There are a few tricks you can pull with gf-related commands:

  • Use gF to jump to a specific line number in the file. The line number should come after the current word. For example, pressing gf on lib/my_gem/foo.rb:30 would open up lib/my_gem/foo.rb, while gF would open that same file and jump straight to line 30.
  • Use CTRL-W_f or CTRL-W_CTRL-F to open the file under cursor like gf, but do so in a new split window.
  • When the file under your cursor does not yet exist, you can create a new file with that name using :edit <cfile>.

Customising default settings

Most of these settings have sensible defaults in stock Vim distributions. For example, the core Ruby plugin provides the following settings:

:set suffixesadd?
# => .rb
:set includeexpr?
# => substitute(substitute(v:fname,'::','/','g'),'$','.rb','')

There is value in tweaking these. For example, we could adapt the includeexpr option to allow Vim to directly open up the appropriate file when we press gf on a class name by converting CamelCase words to snake_case:

:set includeexpr=substitute(substitute(substitute(v:fname,'::','/','g'),'$','.rb',''),'\(\<\u\l\+\|\l\+\)\(\u\)','\l\1_\l\2','g')

Granted, this is a horrible one-liner with three substitution operations and a terribly escaped regular expression — but it does let us position our cursor on the word ApiClient and jump straight to lib/my_gem/api_client.rb with gf which is pretty neat. Of course, jumping to class and method definitions is typically a use case for tags (see :help tags) — but there is a slight conceptual difference between jumping to a file with a certain name, and to the definition of a class. Use it!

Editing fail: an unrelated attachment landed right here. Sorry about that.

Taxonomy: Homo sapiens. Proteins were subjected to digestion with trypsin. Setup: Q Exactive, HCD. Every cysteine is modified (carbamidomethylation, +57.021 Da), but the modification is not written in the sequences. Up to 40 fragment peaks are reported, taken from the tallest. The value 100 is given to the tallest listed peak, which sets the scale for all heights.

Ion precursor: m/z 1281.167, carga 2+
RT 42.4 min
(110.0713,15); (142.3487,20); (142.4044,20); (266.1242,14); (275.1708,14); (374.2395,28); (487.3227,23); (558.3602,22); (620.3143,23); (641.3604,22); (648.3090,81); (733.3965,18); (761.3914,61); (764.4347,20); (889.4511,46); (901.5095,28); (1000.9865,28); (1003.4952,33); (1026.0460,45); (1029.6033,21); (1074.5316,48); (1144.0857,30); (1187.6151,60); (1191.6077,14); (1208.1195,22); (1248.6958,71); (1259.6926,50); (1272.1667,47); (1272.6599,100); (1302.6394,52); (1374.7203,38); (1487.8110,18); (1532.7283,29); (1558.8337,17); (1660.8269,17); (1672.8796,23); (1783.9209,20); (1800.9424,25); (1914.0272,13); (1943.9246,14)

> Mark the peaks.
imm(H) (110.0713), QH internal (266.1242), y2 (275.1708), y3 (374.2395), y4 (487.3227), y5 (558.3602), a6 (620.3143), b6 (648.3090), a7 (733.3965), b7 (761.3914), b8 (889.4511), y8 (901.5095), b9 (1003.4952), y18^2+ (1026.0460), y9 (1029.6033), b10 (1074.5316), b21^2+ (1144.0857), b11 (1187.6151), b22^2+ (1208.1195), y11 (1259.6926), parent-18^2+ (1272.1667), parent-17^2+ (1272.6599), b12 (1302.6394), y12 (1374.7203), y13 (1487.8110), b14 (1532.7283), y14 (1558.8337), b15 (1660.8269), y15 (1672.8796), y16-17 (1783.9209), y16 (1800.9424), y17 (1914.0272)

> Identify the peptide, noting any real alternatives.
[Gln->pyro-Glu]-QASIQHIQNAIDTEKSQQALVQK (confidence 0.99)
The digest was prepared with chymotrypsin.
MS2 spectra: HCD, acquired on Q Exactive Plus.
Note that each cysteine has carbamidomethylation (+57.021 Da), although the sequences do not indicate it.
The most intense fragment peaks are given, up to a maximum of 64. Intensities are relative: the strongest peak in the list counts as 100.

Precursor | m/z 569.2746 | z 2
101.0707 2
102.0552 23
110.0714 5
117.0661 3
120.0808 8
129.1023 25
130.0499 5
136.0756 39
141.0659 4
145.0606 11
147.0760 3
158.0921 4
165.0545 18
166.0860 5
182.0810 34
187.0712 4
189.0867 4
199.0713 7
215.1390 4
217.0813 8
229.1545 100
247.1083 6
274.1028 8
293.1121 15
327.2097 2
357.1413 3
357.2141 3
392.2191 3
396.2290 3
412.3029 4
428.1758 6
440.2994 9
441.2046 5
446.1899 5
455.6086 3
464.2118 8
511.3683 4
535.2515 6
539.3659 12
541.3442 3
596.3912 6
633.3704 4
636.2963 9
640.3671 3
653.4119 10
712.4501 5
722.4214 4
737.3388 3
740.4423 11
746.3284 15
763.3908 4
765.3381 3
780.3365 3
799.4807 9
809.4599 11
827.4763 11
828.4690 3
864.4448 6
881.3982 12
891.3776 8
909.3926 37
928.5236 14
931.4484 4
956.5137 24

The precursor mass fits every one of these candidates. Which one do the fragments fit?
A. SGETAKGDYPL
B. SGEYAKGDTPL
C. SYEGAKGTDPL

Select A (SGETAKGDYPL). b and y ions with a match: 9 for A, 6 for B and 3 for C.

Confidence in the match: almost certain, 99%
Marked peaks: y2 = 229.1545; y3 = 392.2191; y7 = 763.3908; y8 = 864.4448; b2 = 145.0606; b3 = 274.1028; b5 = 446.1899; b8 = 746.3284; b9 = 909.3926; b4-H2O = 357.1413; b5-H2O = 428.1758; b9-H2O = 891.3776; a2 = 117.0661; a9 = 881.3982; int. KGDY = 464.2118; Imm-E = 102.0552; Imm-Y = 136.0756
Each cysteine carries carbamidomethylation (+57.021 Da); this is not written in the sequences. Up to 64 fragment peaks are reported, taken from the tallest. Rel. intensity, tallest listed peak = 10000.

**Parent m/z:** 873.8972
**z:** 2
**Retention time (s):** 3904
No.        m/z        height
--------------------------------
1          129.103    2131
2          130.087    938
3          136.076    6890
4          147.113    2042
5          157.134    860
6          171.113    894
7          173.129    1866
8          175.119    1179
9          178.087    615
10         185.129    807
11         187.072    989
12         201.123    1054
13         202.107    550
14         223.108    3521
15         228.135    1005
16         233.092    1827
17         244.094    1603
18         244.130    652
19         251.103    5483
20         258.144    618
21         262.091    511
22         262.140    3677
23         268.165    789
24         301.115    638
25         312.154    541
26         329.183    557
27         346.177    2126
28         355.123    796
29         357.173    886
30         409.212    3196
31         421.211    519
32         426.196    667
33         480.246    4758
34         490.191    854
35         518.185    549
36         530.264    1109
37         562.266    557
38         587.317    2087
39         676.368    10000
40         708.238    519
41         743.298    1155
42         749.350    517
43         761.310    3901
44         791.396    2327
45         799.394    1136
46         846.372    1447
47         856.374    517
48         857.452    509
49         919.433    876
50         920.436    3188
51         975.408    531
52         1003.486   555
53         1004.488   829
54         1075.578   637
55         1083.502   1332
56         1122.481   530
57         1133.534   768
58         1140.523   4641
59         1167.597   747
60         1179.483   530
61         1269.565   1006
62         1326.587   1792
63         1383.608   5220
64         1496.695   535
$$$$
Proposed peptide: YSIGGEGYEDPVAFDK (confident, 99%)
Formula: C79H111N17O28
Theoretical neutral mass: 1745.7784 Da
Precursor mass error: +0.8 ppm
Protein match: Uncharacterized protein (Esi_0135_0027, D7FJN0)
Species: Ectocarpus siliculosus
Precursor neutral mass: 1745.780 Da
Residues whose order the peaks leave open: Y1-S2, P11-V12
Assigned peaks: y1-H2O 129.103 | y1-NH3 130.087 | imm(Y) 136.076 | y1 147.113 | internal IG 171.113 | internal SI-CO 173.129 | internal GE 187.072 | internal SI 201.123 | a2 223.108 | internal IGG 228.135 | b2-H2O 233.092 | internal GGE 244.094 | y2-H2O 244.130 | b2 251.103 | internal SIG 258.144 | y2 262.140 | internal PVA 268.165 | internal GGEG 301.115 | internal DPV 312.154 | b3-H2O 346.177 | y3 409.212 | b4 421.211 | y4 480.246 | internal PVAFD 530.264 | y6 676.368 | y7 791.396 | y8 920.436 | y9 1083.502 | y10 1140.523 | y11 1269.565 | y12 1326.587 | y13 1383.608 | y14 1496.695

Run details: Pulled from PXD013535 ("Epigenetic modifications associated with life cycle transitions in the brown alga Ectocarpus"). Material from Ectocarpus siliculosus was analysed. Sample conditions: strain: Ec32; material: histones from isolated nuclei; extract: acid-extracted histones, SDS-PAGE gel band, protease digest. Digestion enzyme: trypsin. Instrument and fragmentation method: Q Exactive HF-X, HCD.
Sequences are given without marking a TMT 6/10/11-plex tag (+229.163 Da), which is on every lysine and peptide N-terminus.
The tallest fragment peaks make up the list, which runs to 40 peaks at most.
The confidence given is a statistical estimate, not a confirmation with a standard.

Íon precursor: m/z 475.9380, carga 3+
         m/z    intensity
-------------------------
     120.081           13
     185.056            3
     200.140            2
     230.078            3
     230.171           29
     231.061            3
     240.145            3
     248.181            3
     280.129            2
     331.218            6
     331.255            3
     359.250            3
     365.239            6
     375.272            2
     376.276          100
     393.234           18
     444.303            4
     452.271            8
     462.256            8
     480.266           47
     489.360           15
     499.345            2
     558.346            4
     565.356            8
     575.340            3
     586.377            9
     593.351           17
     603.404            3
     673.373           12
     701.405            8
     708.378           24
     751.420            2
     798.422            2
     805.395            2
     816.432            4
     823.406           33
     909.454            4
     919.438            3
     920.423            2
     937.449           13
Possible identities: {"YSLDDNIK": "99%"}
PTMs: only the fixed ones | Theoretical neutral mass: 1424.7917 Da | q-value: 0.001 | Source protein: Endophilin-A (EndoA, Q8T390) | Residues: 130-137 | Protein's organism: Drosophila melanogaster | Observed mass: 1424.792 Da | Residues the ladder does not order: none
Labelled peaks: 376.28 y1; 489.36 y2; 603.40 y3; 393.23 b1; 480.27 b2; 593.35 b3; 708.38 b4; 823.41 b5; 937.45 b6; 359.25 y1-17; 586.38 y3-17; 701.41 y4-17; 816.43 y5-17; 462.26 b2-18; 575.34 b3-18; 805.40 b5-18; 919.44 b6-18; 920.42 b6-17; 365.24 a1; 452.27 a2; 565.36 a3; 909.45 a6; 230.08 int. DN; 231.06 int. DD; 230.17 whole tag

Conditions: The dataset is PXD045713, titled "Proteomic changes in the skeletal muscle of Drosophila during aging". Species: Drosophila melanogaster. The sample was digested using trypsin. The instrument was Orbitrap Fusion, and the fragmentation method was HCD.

Rails.vim also uses this method to open app/views/posts/_post.html.erb by pressing gf on a <%= render @post %> line in a view – demonstrating how you can do some advanced stuff by using a Vimscript function for the includeexpr option.

Moving back and forth

Of course, with all the jumping around between files it can be nice to navigate back and forth through different locations much like we use the back and forward buttons in a web browser. Vim has got us covered with the jumplist movement commands. We move backwards and forwards through our history of locations in individual and across multiple files using the CTRL-O and CTLR-I commands. See :help jumplist for more information.

Refer to the documentation

Remember, Vim’s documentation is very good, descriptive and exhaustive. It contains everything you need to know about these commands, options — and the some. It’s easiest to read it straight from Vim through :help, but the contents are also available online:

  • vim
  • development
  • ruby
Arjan van der Gaag

Arjan van der Gaag

A thirtysomething software developer, historian and all-round geek. This is his blog about Ruby, Rails, Javascript, Git, CSS, software and the web. Back to all talks and articles?